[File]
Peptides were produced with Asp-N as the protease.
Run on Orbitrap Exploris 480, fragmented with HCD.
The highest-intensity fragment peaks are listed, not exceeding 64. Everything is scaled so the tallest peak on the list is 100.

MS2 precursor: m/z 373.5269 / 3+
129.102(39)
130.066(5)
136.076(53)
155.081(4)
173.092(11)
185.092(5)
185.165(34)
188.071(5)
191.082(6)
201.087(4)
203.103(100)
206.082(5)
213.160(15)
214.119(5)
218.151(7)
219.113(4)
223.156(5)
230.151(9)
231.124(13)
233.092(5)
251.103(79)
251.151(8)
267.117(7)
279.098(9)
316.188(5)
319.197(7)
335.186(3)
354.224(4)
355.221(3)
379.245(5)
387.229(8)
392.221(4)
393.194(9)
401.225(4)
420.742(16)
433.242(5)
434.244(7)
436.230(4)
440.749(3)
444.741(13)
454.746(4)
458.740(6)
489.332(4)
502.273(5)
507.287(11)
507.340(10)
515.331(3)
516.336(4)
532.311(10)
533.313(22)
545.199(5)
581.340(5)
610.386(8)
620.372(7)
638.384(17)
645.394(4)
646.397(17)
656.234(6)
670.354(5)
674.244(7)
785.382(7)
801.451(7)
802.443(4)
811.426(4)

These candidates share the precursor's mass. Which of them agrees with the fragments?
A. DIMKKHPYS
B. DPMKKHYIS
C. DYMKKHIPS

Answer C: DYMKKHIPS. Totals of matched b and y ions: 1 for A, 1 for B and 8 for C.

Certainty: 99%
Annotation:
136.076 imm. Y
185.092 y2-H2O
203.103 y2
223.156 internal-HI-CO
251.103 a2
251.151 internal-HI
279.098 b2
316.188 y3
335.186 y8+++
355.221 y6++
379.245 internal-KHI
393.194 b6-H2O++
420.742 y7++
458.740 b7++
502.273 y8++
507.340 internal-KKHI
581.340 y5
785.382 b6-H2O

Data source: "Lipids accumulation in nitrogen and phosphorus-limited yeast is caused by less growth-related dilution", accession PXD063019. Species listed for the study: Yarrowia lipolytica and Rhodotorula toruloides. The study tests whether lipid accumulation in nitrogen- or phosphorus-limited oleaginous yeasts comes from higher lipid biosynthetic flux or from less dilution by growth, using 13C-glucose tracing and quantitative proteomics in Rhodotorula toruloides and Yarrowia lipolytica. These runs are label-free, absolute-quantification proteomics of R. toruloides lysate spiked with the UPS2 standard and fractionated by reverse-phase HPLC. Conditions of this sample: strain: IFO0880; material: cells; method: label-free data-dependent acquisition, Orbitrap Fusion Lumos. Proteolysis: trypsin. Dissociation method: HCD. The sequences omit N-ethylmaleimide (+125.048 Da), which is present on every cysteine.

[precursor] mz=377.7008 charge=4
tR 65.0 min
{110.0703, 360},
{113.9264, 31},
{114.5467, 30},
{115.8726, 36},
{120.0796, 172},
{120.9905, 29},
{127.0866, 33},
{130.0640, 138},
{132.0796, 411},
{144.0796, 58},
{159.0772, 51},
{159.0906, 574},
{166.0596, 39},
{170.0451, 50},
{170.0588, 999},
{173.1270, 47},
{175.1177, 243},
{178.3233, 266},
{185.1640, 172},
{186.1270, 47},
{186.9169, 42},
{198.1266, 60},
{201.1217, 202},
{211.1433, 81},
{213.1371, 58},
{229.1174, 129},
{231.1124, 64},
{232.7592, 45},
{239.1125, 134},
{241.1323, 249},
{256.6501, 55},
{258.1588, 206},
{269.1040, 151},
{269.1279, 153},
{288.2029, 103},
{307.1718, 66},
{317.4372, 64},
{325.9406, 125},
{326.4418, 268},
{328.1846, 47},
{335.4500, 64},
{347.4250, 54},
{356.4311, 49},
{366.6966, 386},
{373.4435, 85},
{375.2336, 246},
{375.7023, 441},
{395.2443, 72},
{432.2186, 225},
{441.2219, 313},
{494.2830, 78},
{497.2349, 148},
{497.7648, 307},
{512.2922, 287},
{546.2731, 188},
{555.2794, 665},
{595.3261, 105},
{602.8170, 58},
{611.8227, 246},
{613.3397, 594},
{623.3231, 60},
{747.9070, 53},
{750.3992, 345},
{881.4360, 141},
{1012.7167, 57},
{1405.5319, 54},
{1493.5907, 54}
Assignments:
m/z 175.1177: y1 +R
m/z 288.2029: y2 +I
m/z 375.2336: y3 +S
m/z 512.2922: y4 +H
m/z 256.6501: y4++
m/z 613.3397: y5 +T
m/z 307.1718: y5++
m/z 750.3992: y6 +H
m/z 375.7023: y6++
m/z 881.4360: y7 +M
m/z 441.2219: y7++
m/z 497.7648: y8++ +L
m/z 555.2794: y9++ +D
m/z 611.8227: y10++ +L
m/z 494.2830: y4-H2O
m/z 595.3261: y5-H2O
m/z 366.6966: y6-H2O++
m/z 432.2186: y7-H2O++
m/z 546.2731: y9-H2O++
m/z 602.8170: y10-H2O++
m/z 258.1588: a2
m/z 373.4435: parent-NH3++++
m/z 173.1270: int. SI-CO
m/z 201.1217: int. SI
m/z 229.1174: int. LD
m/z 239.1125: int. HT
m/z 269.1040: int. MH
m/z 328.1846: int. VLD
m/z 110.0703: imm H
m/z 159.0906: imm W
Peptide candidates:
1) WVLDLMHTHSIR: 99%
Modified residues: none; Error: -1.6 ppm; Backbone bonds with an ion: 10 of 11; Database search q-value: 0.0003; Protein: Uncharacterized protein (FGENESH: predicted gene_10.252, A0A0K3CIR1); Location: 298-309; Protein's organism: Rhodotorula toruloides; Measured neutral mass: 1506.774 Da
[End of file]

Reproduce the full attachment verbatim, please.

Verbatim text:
Peptides were produced with Asp-N as the protease.
Run on Orbitrap Exploris 480, fragmented with HCD.
The highest-intensity fragment peaks are listed, not exceeding 64. Everything is scaled so the tallest peak on the list is 100.

MS2 precursor: m/z 373.5269 / 3+
129.102(39)
130.066(5)
136.076(53)
155.081(4)
173.092(11)
185.092(5)
185.165(34)
188.071(5)
191.082(6)
201.087(4)
203.103(100)
206.082(5)
213.160(15)
214.119(5)
218.151(7)
219.113(4)
223.156(5)
230.151(9)
231.124(13)
233.092(5)
251.103(79)
251.151(8)
267.117(7)
279.098(9)
316.188(5)
319.197(7)
335.186(3)
354.224(4)
355.221(3)
379.245(5)
387.229(8)
392.221(4)
393.194(9)
401.225(4)
420.742(16)
433.242(5)
434.244(7)
436.230(4)
440.749(3)
444.741(13)
454.746(4)
458.740(6)
489.332(4)
502.273(5)
507.287(11)
507.340(10)
515.331(3)
516.336(4)
532.311(10)
533.313(22)
545.199(5)
581.340(5)
610.386(8)
620.372(7)
638.384(17)
645.394(4)
646.397(17)
656.234(6)
670.354(5)
674.244(7)
785.382(7)
801.451(7)
802.443(4)
811.426(4)

These candidates share the precursor's mass. Which of them agrees with the fragments?
A. DIMKKHPYS
B. DPMKKHYIS
C. DYMKKHIPS

Answer C: DYMKKHIPS. Totals of matched b and y ions: 1 for A, 1 for B and 8 for C.

Certainty: 99%
Annotation:
136.076 imm. Y
185.092 y2-H2O
203.103 y2
223.156 internal-HI-CO
251.103 a2
251.151 internal-HI
279.098 b2
316.188 y3
335.186 y8+++
355.221 y6++
379.245 internal-KHI
393.194 b6-H2O++
420.742 y7++
458.740 b7++
502.273 y8++
507.340 internal-KKHI
581.340 y5
785.382 b6-H2O

Data source: "Lipids accumulation in nitrogen and phosphorus-limited yeast is caused by less growth-related dilution", accession PXD063019. Species listed for the study: Yarrowia lipolytica and Rhodotorula toruloides. The study tests whether lipid accumulation in nitrogen- or phosphorus-limited oleaginous yeasts comes from higher lipid biosynthetic flux or from less dilution by growth, using 13C-glucose tracing and quantitative proteomics in Rhodotorula toruloides and Yarrowia lipolytica. These runs are label-free, absolute-quantification proteomics of R. toruloides lysate spiked with the UPS2 standard and fractionated by reverse-phase HPLC. Conditions of this sample: strain: IFO0880; material: cells; method: label-free data-dependent acquisition, Orbitrap Fusion Lumos. Proteolysis: trypsin. Dissociation method: HCD. The sequences omit N-ethylmaleimide (+125.048 Da), which is present on every cysteine.

[precursor] mz=377.7008 charge=4
tR 65.0 min
{110.0703, 360},
{113.9264, 31},
{114.5467, 30},
{115.8726, 36},
{120.0796, 172},
{120.9905, 29},
{127.0866, 33},
{130.0640, 138},
{132.0796, 411},
{144.0796, 58},
{159.0772, 51},
{159.0906, 574},
{166.0596, 39},
{170.0451, 50},
{170.0588, 999},
{173.1270, 47},
{175.1177, 243},
{178.3233, 266},
{185.1640, 172},
{186.1270, 47},
{186.9169, 42},
{198.1266, 60},
{201.1217, 202},
{211.1433, 81},
{213.1371, 58},
{229.1174, 129},
{231.1124, 64},
{232.7592, 45},
{239.1125, 134},
{241.1323, 249},
{256.6501, 55},
{258.1588, 206},
{269.1040, 151},
{269.1279, 153},
{288.2029, 103},
{307.1718, 66},
{317.4372, 64},
{325.9406, 125},
{326.4418, 268},
{328.1846, 47},
{335.4500, 64},
{347.4250, 54},
{356.4311, 49},
{366.6966, 386},
{373.4435, 85},
{375.2336, 246},
{375.7023, 441},
{395.2443, 72},
{432.2186, 225},
{441.2219, 313},
{494.2830, 78},
{497.2349, 148},
{497.7648, 307},
{512.2922, 287},
{546.2731, 188},
{555.2794, 665},
{595.3261, 105},
{602.8170, 58},
{611.8227, 246},
{613.3397, 594},
{623.3231, 60},
{747.9070, 53},
{750.3992, 345},
{881.4360, 141},
{1012.7167, 57},
{1405.5319, 54},
{1493.5907, 54}
Assignments:
m/z 175.1177: y1 +R
m/z 288.2029: y2 +I
m/z 375.2336: y3 +S
m/z 512.2922: y4 +H
m/z 256.6501: y4++
m/z 613.3397: y5 +T
m/z 307.1718: y5++
m/z 750.3992: y6 +H
m/z 375.7023: y6++
m/z 881.4360: y7 +M
m/z 441.2219: y7++
m/z 497.7648: y8++ +L
m/z 555.2794: y9++ +D
m/z 611.8227: y10++ +L
m/z 494.2830: y4-H2O
m/z 595.3261: y5-H2O
m/z 366.6966: y6-H2O++
m/z 432.2186: y7-H2O++
m/z 546.2731: y9-H2O++
m/z 602.8170: y10-H2O++
m/z 258.1588: a2
m/z 373.4435: parent-NH3++++
m/z 173.1270: int. SI-CO
m/z 201.1217: int. SI
m/z 229.1174: int. LD
m/z 239.1125: int. HT
m/z 269.1040: int. MH
m/z 328.1846: int. VLD
m/z 110.0703: imm H
m/z 159.0906: imm W
Peptide candidates:
1) WVLDLMHTHSIR: 99%
Modified residues: none; Error: -1.6 ppm; Backbone bonds with an ion: 10 of 11; Database search q-value: 0.0003; Protein: Uncharacterized protein (FGENESH: predicted gene_10.252, A0A0K3CIR1); Location: 298-309; Protein's organism: Rhodotorula toruloides; Measured neutral mass: 1506.774 Da